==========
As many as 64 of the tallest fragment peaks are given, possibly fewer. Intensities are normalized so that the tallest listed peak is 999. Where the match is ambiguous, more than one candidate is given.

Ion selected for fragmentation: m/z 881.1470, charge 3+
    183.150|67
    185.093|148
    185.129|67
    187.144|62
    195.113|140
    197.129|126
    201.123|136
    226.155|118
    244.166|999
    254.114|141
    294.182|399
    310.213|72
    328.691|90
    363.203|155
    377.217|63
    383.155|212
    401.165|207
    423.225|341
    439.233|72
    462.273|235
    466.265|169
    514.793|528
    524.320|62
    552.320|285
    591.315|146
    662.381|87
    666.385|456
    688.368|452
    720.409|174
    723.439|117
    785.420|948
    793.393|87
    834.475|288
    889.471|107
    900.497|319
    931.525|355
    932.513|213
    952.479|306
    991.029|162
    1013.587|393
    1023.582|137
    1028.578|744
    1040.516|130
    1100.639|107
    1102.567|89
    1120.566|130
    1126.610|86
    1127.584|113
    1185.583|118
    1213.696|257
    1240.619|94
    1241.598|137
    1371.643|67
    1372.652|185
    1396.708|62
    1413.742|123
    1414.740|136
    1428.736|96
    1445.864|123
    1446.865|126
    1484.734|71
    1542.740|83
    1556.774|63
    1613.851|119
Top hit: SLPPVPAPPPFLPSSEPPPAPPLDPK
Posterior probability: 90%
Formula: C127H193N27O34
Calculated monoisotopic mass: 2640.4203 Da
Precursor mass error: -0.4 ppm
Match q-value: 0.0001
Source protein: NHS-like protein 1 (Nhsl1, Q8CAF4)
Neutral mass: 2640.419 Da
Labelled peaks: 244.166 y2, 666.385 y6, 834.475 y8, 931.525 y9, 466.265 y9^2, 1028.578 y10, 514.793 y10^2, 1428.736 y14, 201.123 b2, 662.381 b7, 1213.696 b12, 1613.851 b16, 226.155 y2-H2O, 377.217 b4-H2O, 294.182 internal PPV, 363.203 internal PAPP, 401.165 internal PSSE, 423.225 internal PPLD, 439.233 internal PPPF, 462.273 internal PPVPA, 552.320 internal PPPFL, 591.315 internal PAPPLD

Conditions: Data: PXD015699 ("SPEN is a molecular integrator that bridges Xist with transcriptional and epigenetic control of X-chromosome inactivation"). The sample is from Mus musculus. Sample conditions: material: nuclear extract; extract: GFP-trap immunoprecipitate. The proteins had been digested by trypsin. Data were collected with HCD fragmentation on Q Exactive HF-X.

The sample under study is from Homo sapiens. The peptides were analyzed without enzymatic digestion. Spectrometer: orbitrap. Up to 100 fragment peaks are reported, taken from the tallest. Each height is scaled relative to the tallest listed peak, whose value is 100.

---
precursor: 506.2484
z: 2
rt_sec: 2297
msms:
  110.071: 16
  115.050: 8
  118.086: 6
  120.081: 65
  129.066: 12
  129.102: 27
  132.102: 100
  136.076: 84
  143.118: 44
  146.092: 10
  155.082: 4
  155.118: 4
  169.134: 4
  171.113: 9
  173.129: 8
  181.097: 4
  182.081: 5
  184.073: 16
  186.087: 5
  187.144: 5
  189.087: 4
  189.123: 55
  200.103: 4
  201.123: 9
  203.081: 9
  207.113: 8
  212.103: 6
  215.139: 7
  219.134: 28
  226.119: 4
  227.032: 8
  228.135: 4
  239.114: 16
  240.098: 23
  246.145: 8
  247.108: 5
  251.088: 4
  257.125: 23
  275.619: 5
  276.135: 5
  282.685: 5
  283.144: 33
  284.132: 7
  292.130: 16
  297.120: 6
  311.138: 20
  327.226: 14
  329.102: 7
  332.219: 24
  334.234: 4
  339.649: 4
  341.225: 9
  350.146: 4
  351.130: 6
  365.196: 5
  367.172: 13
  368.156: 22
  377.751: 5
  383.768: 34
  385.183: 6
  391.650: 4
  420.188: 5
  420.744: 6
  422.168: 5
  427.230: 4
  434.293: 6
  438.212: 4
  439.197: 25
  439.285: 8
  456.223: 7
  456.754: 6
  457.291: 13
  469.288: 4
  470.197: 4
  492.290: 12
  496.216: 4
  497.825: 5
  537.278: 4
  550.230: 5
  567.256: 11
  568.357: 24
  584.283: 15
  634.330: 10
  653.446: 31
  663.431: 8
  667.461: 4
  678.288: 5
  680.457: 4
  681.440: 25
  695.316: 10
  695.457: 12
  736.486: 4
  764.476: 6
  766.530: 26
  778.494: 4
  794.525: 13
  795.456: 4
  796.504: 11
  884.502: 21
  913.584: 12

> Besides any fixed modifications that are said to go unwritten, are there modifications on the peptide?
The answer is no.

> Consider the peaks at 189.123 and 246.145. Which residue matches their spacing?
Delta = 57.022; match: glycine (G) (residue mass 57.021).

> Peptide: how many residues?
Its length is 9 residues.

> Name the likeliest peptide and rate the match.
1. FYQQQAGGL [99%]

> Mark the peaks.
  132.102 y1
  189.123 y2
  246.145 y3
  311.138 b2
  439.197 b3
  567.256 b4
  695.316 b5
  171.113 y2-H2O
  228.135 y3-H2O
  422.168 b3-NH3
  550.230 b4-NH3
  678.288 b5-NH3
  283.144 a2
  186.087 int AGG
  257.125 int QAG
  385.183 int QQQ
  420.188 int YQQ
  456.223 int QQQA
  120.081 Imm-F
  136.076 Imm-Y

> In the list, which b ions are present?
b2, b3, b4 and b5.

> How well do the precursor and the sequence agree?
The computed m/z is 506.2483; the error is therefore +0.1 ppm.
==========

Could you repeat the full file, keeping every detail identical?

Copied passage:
As many as 64 of the tallest fragment peaks are given, possibly fewer. Intensities are normalized so that the tallest listed peak is 999. Where the match is ambiguous, more than one candidate is given.

Ion selected for fragmentation: m/z 881.1470, charge 3+
    183.150|67
    185.093|148
    185.129|67
    187.144|62
    195.113|140
    197.129|126
    201.123|136
    226.155|118
    244.166|999
    254.114|141
    294.182|399
    310.213|72
    328.691|90
    363.203|155
    377.217|63
    383.155|212
    401.165|207
    423.225|341
    439.233|72
    462.273|235
    466.265|169
    514.793|528
    524.320|62
    552.320|285
    591.315|146
    662.381|87
    666.385|456
    688.368|452
    720.409|174
    723.439|117
    785.420|948
    793.393|87
    834.475|288
    889.471|107
    900.497|319
    931.525|355
    932.513|213
    952.479|306
    991.029|162
    1013.587|393
    1023.582|137
    1028.578|744
    1040.516|130
    1100.639|107
    1102.567|89
    1120.566|130
    1126.610|86
    1127.584|113
    1185.583|118
    1213.696|257
    1240.619|94
    1241.598|137
    1371.643|67
    1372.652|185
    1396.708|62
    1413.742|123
    1414.740|136
    1428.736|96
    1445.864|123
    1446.865|126
    1484.734|71
    1542.740|83
    1556.774|63
    1613.851|119
Top hit: SLPPVPAPPPFLPSSEPPPAPPLDPK
Posterior probability: 90%
Formula: C127H193N27O34
Calculated monoisotopic mass: 2640.4203 Da
Precursor mass error: -0.4 ppm
Match q-value: 0.0001
Source protein: NHS-like protein 1 (Nhsl1, Q8CAF4)
Neutral mass: 2640.419 Da
Labelled peaks: 244.166 y2, 666.385 y6, 834.475 y8, 931.525 y9, 466.265 y9^2, 1028.578 y10, 514.793 y10^2, 1428.736 y14, 201.123 b2, 662.381 b7, 1213.696 b12, 1613.851 b16, 226.155 y2-H2O, 377.217 b4-H2O, 294.182 internal PPV, 363.203 internal PAPP, 401.165 internal PSSE, 423.225 internal PPLD, 439.233 internal PPPF, 462.273 internal PPVPA, 552.320 internal PPPFL, 591.315 internal PAPPLD

Conditions: Data: PXD015699 ("SPEN is a molecular integrator that bridges Xist with transcriptional and epigenetic control of X-chromosome inactivation"). The sample is from Mus musculus. Sample conditions: material: nuclear extract; extract: GFP-trap immunoprecipitate. The proteins had been digested by trypsin. Data were collected with HCD fragmentation on Q Exactive HF-X.

The sample under study is from Homo sapiens. The peptides were analyzed without enzymatic digestion. Spectrometer: orbitrap. Up to 100 fragment peaks are reported, taken from the tallest. Each height is scaled relative to the tallest listed peak, whose value is 100.

---
precursor: 506.2484
z: 2
rt_sec: 2297
msms:
  110.071: 16
  115.050: 8
  118.086: 6
  120.081: 65
  129.066: 12
  129.102: 27
  132.102: 100
  136.076: 84
  143.118: 44
  146.092: 10
  155.082: 4
  155.118: 4
  169.134: 4
  171.113: 9
  173.129: 8
  181.097: 4
  182.081: 5
  184.073: 16
  186.087: 5
  187.144: 5
  189.087: 4
  189.123: 55
  200.103: 4
  201.123: 9
  203.081: 9
  207.113: 8
  212.103: 6
  215.139: 7
  219.134: 28
  226.119: 4
  227.032: 8
  228.135: 4
  239.114: 16
  240.098: 23
  246.145: 8
  247.108: 5
  251.088: 4
  257.125: 23
  275.619: 5
  276.135: 5
  282.685: 5
  283.144: 33
  284.132: 7
  292.130: 16
  297.120: 6
  311.138: 20
  327.226: 14
  329.102: 7
  332.219: 24
  334.234: 4
  339.649: 4
  341.225: 9
  350.146: 4
  351.130: 6
  365.196: 5
  367.172: 13
  368.156: 22
  377.751: 5
  383.768: 34
  385.183: 6
  391.650: 4
  420.188: 5
  420.744: 6
  422.168: 5
  427.230: 4
  434.293: 6
  438.212: 4
  439.197: 25
  439.285: 8
  456.223: 7
  456.754: 6
  457.291: 13
  469.288: 4
  470.197: 4
  492.290: 12
  496.216: 4
  497.825: 5
  537.278: 4
  550.230: 5
  567.256: 11
  568.357: 24
  584.283: 15
  634.330: 10
  653.446: 31
  663.431: 8
  667.461: 4
  678.288: 5
  680.457: 4
  681.440: 25
  695.316: 10
  695.457: 12
  736.486: 4
  764.476: 6
  766.530: 26
  778.494: 4
  794.525: 13
  795.456: 4
  796.504: 11
  884.502: 21
  913.584: 12

> Besides any fixed modifications that are said to go unwritten, are there modifications on the peptide?
The answer is no.

> Consider the peaks at 189.123 and 246.145. Which residue matches their spacing?
Delta = 57.022; match: glycine (G) (residue mass 57.021).

> Peptide: how many residues?
Its length is 9 residues.

> Name the likeliest peptide and rate the match.
1. FYQQQAGGL [99%]

> Mark the peaks.
  132.102 y1
  189.123 y2
  246.145 y3
  311.138 b2
  439.197 b3
  567.256 b4
  695.316 b5
  171.113 y2-H2O
  228.135 y3-H2O
  422.168 b3-NH3
  550.230 b4-NH3
  678.288 b5-NH3
  283.144 a2
  186.087 int AGG
  257.125 int QAG
  385.183 int QQQ
  420.188 int YQQ
  456.223 int QQQA
  120.081 Imm-F
  136.076 Imm-Y

> In the list, which b ions are present?
b2, b3, b4 and b5.

> How well do the precursor and the sequence agree?
The computed m/z is 506.2483; the error is therefore +0.1 ppm.